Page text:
As handheld devices and communications technology enable the online scientific research world to be increasingly easy to access, Wiley journals are moving to online-only. Discover these analytical journals that can now be accessed 24/7 online-only
Twenty-five years of the journal, Biomedical Chromatography, as well as the achievement of Chang Kee Lim, founding Editor and now Editor-in-Chief, were celebrated at the Wellcome Centre, London, UK in November. Discover more about this historic occasion and the accompanying two day event on separation and forensic science.
You can now access all content published within the Journal of Microscopy since its 1841 launch – 170 years of quality research information from the Royal Microscopical Society, a society at the forefront of microscopy and imaging.
The new products section of Spectroscopy Europe now includes QR codes linking you to further information on the manufacturer’s website. If you have a smartphone you can use the phone’s camera and a suitable app and get more information quickly and easily without searching!
Both Spectroscopy Europe and Spectroscopy Asia are available in Digital Editions. You can read these online wherever you are in the world by visiting www.spectroscopyebooks.com.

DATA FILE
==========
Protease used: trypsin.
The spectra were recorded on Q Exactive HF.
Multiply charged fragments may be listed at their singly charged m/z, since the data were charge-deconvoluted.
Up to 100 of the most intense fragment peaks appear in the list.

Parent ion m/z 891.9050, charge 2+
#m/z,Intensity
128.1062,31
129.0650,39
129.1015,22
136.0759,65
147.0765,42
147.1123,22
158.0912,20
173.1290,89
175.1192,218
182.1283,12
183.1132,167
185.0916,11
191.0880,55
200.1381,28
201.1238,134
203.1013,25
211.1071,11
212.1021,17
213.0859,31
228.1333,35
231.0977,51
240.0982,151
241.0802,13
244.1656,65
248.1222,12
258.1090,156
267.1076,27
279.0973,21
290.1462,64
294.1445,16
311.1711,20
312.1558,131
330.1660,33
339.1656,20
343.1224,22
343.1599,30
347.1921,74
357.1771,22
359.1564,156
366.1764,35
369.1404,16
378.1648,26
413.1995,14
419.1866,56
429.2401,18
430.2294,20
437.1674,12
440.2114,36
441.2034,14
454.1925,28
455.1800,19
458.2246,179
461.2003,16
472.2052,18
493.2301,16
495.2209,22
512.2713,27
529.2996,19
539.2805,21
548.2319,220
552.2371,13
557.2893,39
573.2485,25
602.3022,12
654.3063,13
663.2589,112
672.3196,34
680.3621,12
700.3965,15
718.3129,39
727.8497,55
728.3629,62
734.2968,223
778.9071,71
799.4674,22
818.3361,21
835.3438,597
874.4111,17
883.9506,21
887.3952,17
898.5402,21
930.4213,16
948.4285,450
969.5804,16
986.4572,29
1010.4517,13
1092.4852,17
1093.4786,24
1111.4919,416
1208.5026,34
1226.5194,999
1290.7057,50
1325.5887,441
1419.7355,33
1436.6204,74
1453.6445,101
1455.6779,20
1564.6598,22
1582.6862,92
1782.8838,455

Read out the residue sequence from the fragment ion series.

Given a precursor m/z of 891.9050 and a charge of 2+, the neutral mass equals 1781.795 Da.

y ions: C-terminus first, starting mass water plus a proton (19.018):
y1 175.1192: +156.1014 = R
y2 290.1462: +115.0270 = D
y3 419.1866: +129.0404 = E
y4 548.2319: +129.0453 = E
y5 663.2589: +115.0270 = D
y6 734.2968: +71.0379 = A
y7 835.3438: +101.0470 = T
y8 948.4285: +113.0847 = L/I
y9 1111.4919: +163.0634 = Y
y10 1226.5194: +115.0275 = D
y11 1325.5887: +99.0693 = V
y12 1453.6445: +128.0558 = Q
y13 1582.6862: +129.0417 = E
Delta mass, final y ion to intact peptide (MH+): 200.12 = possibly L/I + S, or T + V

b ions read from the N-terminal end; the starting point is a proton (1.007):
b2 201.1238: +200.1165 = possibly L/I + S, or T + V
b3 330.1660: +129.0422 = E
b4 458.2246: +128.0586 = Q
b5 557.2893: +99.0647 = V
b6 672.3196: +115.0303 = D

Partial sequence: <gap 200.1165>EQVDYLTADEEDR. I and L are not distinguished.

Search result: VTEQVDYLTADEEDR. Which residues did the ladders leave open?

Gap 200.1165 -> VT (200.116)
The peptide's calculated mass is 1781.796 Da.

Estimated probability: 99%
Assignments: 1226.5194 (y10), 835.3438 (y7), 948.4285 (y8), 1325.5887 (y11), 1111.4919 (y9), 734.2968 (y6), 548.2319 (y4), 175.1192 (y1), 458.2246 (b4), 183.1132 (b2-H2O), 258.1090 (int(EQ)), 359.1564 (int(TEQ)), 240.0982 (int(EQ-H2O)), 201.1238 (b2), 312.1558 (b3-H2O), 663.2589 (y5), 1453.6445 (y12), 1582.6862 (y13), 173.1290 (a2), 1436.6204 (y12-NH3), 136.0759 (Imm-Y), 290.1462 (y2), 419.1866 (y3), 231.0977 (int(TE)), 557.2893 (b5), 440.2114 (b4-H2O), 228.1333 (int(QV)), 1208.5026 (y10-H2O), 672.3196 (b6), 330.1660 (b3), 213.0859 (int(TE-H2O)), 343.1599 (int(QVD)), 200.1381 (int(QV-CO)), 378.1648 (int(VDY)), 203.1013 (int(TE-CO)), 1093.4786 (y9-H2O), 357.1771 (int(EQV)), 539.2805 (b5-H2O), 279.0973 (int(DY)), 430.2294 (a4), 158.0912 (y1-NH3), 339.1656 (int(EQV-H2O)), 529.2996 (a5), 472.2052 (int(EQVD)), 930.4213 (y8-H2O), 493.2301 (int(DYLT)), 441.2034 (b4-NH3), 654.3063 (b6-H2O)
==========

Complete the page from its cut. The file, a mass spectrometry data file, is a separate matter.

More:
…and on the iPad
From 2012, you will also be able to read Spectroscopy Europe and Spectroscopy Asia on your iPad.
Visit the Wiley booth at the following conferences during 2012, and view, buy and discuss our publications first-hand with welcoming colleagues. Discover, too, blogs created for major conferences we visit, such as Neuroscience 2011
Check out the introductory price of the new print edition!
Hurry and order your copy now - the offer expires end of February 2012.
Over 250 articles have been added to the online edition!
Click here to find out more.
Are you interested in a reference work article that your library doesn’t have a subscription to?
No problem. You can access a reference work article online via Pay-Per-View. Anyone can purchase a Pay-Per-View article directly using a credit card and access to the full text is available for 24 hours. Find out more.
Uncovering Invisible Biomarkers
Many low-abundance biomarkers for the early detection of cancer and other diseases are invisible to mass spectrometry (MS). They exist in bodily fluids at concentrations below the range of detection by MS, are masked by high-abundance proteins, such as albumin and immunoglobulins, and are very labile. Alessandra Luchini and co-workers, have reported a preprocessing step that enabled MS discovery of candidate biomarkers that were previously undetectable… Read more about this on ChemistryViews.org.